A basic principle to remember is that as per Śaṅkara, ultimate liberation from all bondage is only through Self-knowledge (ātma-vijñāna), which is taught primarily in the Upaniṣad portions of the Veda. The second is that attaining Self-knowledge is never the result of any action whatsoever. The true Self, the innermost ātman, as per Śaṅkara, is intrinsically never a doer of any action, so in his view, it is fundamentally unsound to think that Self-knowledge will result from action. In Śaṅkara’s philosophy, human beings do various actions, good and bad, because we are ignorant of our own innermost Self. Every action inevitably has its consequences, which must be experienced. Inasmuch as anything that is born must die, any consequence that is born out of a past action will necessarily undergo a future death. No result of action can ever be permanent in its intrinsic nature, no matter how long-lived it may be. If liberation were understood to be the result of an action, it should necessarily have an end too, which would mean that this kind of liberation would only be a temporary state of being. In contrast, Śaṅkara teaches that true liberation, which is the attainment of Self-knowledge, is a permanent cessation of all bondage and is therefore fundamentally opposed to action, as action necessarily presupposes ignorance, the opposite of knowledge. In other words, the cycle of karma is never-ending, but Self-knowledge liberates precisely because it takes one completely out of this cycle. So long as one thinks of one’s quest for Self-knowledge as something that involves action, one is doomed to move endlessly in the cycle of karma. The quest of Self-knowledge therefore necessarily involves a stage where one needs to be ready to renounce all notions of doership, which is why formal renunciation of all action (saṃnyāsa), and its attendant monastic and ascetic practices, have such a centrally important place in the Śaṅkaran tradition.

Now, because Śaṅkara also grounds his thinking in an interpretation of texts belonging to the Veda, he has to contend with the earlier school of Vedic interpretation called Pūrva Mīmāṃsā. According to this older tradition of Vedic hermeneutics, the central purpose of the Veda is to enjoin one set of actions and prohibit other actions. This principle is taken to such a rigorous extreme in the Mīmāṃsā school that the primary validity of the Veda is seen to subsist in those sentences that order us to do or not to do. All passages in the Veda, even those that teach Self-knowledge, like the Upaniṣad texts, have to be read contextually, in light of the injunctions and prohibitions that they carry or may be related to, in one way or the other. If no explicit order is to be found, grammatically constructed with a verb conveying an order, then one has to interpret that Vedic passage in a manner that implies an order. Needless to say, this view of scripture is based upon an idea that human beings are fundamentally always agents, doers of action, and can therefore never renounce action. Scripture exists solely to regulate what one should and should not do. This school of thought, which was the dominant method to understand and interpret the Veda during his time, has a view of the human self that remains diametrically opposed to Śaṅkara’s view of the ātman. This is the actual context of the discussion when Śaṅkara interprets the Bṛhadāraṇyaka passage that Zutshi cites.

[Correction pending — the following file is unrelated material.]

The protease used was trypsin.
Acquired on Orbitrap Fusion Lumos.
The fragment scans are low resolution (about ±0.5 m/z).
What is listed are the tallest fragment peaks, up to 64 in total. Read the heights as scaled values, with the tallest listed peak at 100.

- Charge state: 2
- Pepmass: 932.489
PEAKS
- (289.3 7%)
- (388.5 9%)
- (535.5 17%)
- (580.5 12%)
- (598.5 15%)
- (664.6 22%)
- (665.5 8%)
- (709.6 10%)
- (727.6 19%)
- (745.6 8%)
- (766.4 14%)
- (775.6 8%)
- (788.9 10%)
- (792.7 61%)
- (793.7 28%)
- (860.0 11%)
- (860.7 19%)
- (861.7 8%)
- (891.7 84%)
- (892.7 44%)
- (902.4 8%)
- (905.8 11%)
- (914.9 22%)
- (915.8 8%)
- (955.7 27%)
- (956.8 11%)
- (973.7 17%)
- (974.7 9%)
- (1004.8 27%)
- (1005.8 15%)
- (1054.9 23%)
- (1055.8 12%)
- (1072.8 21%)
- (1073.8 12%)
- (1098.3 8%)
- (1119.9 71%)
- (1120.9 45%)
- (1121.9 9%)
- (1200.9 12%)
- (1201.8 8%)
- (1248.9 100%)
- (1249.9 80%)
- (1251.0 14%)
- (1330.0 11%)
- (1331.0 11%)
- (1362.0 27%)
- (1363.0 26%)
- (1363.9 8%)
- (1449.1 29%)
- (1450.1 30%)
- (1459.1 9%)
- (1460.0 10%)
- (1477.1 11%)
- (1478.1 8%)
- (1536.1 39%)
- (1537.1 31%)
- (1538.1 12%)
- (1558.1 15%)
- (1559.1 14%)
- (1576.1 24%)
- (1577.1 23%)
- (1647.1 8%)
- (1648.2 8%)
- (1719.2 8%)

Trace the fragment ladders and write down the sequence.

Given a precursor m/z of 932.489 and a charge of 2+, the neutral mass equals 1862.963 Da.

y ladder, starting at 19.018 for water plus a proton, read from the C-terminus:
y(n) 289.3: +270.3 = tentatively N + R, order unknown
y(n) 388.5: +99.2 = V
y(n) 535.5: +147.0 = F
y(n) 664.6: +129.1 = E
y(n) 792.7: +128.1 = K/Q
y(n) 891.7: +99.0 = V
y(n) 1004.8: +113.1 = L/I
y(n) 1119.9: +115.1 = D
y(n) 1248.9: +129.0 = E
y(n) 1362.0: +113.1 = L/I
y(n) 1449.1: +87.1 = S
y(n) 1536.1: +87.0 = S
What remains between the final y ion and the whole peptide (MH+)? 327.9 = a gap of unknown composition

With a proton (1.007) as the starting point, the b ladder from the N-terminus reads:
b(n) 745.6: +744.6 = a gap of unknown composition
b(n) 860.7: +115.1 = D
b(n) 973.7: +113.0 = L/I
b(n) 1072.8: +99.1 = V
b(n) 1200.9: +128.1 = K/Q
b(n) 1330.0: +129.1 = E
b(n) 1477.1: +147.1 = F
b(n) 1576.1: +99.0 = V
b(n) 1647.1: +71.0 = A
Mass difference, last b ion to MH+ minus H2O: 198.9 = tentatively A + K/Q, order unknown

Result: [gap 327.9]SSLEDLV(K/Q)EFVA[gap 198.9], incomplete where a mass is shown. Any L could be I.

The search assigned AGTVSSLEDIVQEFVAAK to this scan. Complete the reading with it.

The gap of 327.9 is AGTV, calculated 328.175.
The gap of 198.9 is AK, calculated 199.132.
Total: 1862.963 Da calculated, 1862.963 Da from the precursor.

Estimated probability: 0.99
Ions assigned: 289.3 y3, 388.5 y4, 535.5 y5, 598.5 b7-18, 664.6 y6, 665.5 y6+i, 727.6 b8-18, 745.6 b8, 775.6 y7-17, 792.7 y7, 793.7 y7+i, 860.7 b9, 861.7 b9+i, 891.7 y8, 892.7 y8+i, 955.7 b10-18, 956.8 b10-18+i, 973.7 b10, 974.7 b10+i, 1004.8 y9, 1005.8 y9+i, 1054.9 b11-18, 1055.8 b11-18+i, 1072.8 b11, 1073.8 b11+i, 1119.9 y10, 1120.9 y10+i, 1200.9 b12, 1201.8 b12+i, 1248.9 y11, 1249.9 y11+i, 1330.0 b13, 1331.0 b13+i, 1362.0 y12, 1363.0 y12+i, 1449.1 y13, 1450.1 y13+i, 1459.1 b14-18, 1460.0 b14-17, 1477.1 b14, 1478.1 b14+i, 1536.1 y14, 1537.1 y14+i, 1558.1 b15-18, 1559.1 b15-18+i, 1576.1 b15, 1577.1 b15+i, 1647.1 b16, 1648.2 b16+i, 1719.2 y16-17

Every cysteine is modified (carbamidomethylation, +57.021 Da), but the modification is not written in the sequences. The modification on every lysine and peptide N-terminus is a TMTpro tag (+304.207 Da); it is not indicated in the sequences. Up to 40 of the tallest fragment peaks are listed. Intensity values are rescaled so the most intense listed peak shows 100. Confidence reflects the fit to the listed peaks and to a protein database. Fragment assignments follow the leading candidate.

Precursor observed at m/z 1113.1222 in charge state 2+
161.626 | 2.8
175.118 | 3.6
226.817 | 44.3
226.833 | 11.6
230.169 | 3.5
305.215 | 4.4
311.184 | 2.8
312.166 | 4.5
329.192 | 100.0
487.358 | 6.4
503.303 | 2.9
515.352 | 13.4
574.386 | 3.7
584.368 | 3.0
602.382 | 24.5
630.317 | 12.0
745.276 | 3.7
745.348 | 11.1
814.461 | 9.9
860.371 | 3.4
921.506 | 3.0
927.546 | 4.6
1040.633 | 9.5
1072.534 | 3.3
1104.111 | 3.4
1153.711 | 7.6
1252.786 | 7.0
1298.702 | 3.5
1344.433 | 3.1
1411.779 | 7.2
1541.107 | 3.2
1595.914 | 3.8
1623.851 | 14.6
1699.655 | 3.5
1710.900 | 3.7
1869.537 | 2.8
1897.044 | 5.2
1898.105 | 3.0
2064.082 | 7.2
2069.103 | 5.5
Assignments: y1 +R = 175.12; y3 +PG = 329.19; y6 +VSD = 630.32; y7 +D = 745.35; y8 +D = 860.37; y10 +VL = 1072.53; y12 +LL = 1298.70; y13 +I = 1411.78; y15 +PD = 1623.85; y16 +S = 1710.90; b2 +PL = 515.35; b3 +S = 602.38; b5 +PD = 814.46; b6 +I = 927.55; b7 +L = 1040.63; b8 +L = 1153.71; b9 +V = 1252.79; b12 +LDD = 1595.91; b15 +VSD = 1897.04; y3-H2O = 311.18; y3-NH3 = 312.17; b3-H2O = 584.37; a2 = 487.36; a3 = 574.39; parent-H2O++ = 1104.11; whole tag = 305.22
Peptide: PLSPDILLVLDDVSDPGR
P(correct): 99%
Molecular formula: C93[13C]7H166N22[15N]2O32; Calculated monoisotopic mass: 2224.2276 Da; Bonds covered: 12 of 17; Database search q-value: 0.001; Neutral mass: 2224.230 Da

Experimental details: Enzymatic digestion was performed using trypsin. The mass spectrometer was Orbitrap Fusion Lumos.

A full analysis of all the subtle issues involved in this very important commentary will become too long for this article. A more detailed discussion of how Yoga has fit into the worldview of Advaita Vedānta from the earliest times can be found in my chapter on this subject in the book Yoga: The Indian Tradition. Other contributors to this book have discussed Yoga thought and practice, from its early codification in the Pātañjala system to the views found in late Tantra texts, and also how Yoga has drawn from and informed the Indian Dharma traditions of Buddhism, Jainism and Tantrism, in addition to Hinduism(1). For my immediate purposes here, I will only reiterate that the fundamental proposition that Śaṅkara rejects is the idea that one must do something in order to gain Self-knowledge. He firmly holds that the true Self is not a doer, and therefore Self-knowledge and the means to it can never be enjoined by scripture. Meditation on the Self is not enjoined, because the Self is not an object out there, external to the seeker that he can then think about or meditate upon. Therefore, when a Vedāntin from another school posits that perhaps it is the cessation of mental fluctuations, citta-vṛtti-nirodha, that is enjoined for Self-knowledge, Śaṅkara rejects that perspective as unacceptable too. There is nothing that is enjoined, including citta-vṛtti-nirodha, to gain Self-knowledge.